Good and evil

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Good and evil are two opposite concepts describing actions that are moral (good) and those that are not (evil). The idea that good and evil exist is the opposite view to moral relativism (see postmodernism), which contends that there are no such things as absolute good and evil, and that the prevailing moral code in any society is merely a set of ultimately arbitrary conventions.

Most religions include a belief in the dichotomy of good and evil, often represented by two opposing figures such as God and the devil. Good can then be defined as anything in accordance with God's will. Zoroastrianism has been claimed to be the first religion to frame morality in these terms, but it is also a cornerstone of Christianity, Judaism, Islam, and many other faiths. However, even within a religion where it is agreed that good and evil exist, discerning the difference between the two in specific cases tends to prove problematic. In World Scripture we read:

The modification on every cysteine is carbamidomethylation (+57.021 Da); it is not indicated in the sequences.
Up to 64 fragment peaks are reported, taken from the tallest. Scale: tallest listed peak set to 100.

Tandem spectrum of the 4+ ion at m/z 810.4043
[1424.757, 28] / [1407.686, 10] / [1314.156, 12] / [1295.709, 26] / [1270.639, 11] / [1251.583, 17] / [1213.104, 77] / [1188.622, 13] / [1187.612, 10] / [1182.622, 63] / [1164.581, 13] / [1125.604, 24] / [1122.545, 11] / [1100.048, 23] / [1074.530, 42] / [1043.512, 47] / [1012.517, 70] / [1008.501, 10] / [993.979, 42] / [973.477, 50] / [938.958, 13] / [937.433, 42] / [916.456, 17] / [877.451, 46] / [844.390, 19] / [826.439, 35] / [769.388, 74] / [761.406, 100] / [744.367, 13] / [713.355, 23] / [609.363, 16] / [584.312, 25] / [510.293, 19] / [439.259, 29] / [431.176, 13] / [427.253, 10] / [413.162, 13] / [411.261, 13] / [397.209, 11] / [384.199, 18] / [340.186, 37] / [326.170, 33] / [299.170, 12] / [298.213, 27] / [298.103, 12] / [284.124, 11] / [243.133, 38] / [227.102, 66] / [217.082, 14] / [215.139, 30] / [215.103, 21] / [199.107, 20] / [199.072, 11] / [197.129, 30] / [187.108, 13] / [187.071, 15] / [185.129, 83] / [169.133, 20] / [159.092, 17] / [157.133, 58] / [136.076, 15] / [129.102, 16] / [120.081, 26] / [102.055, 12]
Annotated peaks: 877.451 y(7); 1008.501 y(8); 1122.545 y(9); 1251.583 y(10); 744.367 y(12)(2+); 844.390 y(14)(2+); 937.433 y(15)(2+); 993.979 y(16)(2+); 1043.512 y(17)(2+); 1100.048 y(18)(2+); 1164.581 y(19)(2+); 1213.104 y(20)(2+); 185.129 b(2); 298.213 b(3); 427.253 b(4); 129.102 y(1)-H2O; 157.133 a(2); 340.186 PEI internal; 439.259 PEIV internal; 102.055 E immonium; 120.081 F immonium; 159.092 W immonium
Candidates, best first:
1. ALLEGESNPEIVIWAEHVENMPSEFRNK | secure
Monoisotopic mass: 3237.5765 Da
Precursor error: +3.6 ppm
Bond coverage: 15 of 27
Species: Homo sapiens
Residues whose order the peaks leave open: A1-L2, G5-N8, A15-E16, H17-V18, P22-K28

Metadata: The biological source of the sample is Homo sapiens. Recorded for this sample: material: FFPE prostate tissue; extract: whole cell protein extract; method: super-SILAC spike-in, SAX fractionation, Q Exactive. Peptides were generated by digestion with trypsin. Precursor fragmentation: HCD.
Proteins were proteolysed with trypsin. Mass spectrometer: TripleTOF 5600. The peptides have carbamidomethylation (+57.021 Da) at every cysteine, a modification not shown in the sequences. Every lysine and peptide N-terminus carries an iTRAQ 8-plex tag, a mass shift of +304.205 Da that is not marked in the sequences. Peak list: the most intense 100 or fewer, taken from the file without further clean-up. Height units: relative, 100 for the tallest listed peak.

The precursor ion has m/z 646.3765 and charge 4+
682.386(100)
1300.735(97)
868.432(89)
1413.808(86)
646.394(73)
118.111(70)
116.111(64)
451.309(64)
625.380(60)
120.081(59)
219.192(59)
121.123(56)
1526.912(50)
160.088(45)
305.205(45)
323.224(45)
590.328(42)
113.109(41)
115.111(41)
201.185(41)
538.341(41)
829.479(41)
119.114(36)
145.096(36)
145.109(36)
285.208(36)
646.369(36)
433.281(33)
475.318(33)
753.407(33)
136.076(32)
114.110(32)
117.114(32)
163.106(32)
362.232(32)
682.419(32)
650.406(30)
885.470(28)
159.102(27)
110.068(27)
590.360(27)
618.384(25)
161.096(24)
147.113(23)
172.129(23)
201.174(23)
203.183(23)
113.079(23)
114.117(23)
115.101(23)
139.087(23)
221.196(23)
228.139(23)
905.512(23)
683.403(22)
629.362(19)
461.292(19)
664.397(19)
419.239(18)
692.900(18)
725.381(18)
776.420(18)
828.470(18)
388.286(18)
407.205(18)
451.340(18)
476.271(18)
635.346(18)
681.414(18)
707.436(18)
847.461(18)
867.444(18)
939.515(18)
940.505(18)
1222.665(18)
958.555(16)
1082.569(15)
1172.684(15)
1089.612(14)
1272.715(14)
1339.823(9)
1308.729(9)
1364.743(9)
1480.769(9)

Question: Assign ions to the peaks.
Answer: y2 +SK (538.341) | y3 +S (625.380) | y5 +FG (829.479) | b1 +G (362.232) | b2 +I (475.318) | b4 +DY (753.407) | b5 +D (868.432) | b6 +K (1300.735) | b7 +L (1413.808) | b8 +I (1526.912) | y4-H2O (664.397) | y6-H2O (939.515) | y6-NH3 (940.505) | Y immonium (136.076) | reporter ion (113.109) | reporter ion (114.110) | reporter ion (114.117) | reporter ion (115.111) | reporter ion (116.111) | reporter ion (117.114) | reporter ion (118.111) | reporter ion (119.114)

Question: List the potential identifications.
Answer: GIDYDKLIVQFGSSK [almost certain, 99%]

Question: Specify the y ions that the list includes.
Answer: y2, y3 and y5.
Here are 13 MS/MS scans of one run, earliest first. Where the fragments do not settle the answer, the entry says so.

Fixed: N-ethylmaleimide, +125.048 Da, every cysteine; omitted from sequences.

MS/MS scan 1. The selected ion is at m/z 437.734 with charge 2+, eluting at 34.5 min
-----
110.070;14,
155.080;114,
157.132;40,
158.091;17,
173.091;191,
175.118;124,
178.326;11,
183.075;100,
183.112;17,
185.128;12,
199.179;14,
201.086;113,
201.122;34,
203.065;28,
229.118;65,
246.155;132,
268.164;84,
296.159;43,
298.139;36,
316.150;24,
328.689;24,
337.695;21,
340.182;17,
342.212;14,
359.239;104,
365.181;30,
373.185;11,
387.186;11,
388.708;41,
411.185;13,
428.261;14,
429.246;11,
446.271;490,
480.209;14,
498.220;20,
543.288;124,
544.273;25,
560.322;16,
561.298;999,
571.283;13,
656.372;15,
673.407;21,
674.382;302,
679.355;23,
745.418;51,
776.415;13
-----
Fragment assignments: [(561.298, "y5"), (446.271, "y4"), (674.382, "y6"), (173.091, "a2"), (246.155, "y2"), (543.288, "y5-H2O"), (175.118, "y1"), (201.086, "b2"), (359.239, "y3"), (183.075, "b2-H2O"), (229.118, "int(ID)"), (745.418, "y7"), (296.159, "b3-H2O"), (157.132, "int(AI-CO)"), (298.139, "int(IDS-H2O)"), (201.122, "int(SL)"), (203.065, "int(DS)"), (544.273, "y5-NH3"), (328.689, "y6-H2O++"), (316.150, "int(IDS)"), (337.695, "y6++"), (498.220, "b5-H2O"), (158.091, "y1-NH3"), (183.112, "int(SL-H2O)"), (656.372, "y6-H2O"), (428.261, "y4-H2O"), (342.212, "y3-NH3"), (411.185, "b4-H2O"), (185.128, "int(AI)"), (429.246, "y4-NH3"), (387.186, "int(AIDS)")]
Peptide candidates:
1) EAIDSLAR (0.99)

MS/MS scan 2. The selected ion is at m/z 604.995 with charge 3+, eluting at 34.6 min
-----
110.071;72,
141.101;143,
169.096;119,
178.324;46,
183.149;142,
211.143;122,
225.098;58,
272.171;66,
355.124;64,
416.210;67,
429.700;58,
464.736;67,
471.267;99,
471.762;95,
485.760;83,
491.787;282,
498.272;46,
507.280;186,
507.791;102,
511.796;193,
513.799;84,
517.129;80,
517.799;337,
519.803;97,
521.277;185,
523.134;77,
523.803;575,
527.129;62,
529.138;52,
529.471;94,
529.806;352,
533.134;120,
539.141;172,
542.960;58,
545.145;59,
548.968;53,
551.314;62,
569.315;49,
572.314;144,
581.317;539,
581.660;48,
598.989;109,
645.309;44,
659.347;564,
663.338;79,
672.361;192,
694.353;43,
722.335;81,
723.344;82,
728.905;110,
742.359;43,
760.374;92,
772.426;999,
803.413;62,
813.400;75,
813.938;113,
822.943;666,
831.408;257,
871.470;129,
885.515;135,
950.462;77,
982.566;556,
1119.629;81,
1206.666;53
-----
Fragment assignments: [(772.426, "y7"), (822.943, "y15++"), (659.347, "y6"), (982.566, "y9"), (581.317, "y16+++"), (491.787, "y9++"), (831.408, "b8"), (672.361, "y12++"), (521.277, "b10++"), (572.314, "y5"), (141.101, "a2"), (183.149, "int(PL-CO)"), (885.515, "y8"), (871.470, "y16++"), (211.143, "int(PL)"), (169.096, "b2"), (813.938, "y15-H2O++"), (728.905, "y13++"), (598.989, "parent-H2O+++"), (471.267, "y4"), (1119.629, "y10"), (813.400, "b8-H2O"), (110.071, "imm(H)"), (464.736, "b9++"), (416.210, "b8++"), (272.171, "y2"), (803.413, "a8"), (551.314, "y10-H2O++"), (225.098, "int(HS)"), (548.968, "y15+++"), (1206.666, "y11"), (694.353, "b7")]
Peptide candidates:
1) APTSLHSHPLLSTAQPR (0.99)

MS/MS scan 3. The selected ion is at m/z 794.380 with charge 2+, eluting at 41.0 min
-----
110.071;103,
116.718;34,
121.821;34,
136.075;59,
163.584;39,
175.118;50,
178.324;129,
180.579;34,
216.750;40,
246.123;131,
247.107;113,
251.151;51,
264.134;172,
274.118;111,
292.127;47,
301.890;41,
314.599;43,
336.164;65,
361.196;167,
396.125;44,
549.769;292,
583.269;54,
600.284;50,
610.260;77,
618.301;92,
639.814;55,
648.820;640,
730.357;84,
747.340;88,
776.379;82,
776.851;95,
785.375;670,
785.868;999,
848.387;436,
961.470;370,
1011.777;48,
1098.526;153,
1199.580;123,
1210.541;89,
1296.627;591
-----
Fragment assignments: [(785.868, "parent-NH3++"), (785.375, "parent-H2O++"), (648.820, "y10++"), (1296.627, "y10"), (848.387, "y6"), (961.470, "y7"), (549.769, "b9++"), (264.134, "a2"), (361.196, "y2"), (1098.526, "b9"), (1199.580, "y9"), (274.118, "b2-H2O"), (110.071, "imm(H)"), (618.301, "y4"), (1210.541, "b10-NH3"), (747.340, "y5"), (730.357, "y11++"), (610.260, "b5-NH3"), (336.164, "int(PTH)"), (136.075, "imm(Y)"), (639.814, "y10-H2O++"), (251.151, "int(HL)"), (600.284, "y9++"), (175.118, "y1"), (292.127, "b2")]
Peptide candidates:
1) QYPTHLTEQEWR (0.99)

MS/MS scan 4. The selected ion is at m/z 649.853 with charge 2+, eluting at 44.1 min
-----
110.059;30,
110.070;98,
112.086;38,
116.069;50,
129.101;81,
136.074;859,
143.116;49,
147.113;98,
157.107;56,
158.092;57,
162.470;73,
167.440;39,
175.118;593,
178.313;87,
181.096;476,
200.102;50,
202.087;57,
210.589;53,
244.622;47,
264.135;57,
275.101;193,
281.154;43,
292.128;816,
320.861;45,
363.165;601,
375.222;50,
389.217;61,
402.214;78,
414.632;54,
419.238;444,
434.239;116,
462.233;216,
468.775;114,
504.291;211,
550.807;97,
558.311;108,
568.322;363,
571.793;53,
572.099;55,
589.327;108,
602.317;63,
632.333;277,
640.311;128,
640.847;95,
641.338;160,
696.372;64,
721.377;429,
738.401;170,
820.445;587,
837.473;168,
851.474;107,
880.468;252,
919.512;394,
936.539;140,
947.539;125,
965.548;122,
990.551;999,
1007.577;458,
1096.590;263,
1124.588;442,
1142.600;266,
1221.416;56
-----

How can we define what is good and what is evil? Are there universal indicators behind, within, or consequent upon an action by which one can determine whether it was a good or an evil act? How can one tell whether a person is good or evil? The scriptures of the world's religions provide a variety of answers to these questions.[1]

Some humanist schools of thought also acknowledge the existence of good and evil, although in the claimed absence of a divine will it can be harder to explain their origin. Good may be defined as anything which produces happiness, or which avoids suffering, or which advances the goals of society.

See also


  1. World Scripture - Good and Evil